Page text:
A critical analysis of the iconography of six HIV/AIDS murals from Johannesburg and Durban, in terms of race, class and gender

Khan, Sharlene
Journal Title
Journal ISSN
Volume Title
ABSTRACT This research report is a critical analysis of the iconography of six HIV/Aids murals from Johannesburg and Durban, in terms of race, class and gender. The six examples are community murals which were used as a social awareness tool to disseminate information on HIV/Aids to a supposedly highly illiterate Black audience public. This research focuses predominantly on the issue of stereotypes, and how certain societal stereotypes of Others are manifested in these HIV/Aids murals. My analysis also tries to make evident, how difficult it is for muralists to visually represent HIV/Aids facts, in addressing ‘high-risk’ groups. This report also tries to show that key issues of HIV/Aids transmission are often overlooked or omitted for various reasons. I argue that, given the importance of HIV/Aids murals as educative tools, muralists have to be made aware of their role in the possible perpetuation of societal racial, gender and class stereotypes, and how such perpetuation of stereotypes can contribute to the continued stigmatization of the disease. The final chapter of this research examines my own practical work that was produced as a requirement for the MA (Fine Art) degree. It analyses my performance-exhibition Walking the Line. My commentary focuses on how the social phenomenon of street trade in the Johannesburg city centre and specifically the ‘refurbishment’ of the Johannesburg Fashion District influenced my art practice. My analysis is further extended to the use of my own body in the performance, to consciously engage notions of hybridized identity.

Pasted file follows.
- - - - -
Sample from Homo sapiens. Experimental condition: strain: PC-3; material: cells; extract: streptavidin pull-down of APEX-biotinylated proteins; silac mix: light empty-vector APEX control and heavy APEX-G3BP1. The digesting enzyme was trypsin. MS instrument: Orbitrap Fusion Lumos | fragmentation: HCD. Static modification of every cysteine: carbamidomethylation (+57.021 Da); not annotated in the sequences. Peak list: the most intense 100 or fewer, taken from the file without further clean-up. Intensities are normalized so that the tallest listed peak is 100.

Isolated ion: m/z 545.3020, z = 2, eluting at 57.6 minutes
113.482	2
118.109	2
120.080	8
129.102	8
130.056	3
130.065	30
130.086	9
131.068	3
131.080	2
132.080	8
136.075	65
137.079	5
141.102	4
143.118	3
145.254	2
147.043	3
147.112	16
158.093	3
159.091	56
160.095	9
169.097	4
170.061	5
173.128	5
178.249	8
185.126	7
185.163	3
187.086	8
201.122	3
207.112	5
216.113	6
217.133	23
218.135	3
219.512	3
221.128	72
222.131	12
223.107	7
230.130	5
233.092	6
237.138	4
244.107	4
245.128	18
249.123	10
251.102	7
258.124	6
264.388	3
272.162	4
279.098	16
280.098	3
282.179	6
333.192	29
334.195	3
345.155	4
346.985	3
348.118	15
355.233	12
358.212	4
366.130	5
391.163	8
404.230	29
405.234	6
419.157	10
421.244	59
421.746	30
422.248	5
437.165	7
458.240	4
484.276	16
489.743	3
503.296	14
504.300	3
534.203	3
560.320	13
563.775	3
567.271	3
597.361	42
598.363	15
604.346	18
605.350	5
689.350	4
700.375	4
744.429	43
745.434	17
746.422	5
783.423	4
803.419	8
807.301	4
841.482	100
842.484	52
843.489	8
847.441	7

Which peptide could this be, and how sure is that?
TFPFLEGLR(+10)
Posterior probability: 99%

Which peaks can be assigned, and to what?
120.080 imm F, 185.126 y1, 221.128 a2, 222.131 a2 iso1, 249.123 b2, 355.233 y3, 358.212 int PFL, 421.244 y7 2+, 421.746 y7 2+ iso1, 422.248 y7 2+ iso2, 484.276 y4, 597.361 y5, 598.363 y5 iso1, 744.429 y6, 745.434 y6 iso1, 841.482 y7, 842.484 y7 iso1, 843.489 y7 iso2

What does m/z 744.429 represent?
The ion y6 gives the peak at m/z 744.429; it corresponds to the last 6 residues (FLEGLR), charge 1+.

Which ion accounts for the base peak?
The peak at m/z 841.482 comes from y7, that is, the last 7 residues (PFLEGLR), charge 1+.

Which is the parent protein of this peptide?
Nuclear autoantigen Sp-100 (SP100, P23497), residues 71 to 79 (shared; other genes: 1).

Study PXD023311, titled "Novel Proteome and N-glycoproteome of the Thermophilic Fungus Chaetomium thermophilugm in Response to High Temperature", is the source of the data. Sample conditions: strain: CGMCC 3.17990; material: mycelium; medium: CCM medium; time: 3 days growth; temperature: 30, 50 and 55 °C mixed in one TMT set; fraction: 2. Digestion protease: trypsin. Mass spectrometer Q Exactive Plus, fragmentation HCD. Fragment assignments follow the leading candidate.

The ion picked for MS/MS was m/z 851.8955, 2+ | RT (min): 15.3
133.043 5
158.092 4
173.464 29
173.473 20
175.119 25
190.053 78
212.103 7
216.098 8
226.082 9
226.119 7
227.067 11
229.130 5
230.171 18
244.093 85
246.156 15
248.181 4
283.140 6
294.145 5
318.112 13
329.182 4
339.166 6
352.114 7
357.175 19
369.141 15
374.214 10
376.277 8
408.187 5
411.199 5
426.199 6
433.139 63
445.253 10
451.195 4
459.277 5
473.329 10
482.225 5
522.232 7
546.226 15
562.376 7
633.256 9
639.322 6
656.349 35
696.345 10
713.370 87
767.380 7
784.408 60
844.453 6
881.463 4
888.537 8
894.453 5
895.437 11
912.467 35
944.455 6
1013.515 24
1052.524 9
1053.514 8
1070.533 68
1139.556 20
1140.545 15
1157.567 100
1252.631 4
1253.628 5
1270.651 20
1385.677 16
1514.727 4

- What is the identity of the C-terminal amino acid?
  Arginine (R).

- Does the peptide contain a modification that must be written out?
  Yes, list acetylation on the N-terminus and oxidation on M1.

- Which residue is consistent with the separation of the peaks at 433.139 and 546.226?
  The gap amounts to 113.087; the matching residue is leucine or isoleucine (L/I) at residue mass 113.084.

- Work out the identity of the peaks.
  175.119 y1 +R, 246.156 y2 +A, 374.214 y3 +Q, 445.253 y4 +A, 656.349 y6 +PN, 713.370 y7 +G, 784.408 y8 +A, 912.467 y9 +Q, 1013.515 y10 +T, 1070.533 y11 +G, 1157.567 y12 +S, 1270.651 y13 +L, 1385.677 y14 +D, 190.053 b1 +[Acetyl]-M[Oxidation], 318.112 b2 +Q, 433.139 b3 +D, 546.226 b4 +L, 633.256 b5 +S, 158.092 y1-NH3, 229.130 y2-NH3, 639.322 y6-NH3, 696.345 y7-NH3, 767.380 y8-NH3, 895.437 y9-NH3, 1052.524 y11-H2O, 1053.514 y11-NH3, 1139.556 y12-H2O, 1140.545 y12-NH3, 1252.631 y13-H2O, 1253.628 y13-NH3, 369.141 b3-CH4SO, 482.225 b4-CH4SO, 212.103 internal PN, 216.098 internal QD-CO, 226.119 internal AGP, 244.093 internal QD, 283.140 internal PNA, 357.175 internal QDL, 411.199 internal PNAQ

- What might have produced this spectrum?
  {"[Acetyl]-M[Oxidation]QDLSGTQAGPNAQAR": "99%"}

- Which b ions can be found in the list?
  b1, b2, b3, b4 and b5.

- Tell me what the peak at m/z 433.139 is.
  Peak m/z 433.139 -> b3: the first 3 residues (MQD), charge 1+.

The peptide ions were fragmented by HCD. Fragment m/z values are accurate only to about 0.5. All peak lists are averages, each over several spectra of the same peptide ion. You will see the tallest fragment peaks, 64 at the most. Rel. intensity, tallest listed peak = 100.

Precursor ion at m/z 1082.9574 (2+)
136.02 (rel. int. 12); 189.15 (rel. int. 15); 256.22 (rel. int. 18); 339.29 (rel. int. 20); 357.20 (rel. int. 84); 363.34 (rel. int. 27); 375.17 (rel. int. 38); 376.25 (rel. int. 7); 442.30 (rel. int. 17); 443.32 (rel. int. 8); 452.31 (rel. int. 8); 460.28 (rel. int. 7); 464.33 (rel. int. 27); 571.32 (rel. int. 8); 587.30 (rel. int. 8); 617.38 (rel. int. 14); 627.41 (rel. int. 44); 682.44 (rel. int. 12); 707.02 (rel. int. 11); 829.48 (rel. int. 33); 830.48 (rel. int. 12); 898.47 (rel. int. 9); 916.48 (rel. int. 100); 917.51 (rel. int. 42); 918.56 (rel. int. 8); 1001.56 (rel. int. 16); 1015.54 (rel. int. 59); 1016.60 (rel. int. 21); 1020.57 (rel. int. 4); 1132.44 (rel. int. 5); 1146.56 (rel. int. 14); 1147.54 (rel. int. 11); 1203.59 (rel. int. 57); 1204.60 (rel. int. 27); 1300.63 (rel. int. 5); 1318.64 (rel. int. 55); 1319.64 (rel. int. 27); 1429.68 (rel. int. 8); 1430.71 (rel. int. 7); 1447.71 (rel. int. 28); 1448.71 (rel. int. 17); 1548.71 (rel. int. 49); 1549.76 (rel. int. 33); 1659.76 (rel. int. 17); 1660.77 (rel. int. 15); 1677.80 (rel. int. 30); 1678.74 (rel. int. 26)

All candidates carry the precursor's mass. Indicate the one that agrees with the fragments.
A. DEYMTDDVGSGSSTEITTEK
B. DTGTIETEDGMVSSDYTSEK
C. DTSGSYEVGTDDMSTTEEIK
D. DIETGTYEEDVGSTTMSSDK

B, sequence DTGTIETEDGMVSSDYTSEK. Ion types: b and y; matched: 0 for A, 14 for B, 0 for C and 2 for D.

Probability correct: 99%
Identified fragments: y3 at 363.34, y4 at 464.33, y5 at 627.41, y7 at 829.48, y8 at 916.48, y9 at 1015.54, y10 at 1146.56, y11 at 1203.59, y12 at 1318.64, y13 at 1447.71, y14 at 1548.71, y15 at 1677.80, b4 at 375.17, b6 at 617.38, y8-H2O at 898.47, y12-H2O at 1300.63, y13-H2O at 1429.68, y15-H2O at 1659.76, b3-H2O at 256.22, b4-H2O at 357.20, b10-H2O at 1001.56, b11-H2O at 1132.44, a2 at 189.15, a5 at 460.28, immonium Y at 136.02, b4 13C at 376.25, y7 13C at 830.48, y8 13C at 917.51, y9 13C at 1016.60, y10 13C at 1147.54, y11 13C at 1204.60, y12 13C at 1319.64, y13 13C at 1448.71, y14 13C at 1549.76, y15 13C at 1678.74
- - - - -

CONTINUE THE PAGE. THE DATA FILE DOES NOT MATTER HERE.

HIV/AIDS, murals, iconography, stereotypes, gender, race, class, street trade, visual art, performance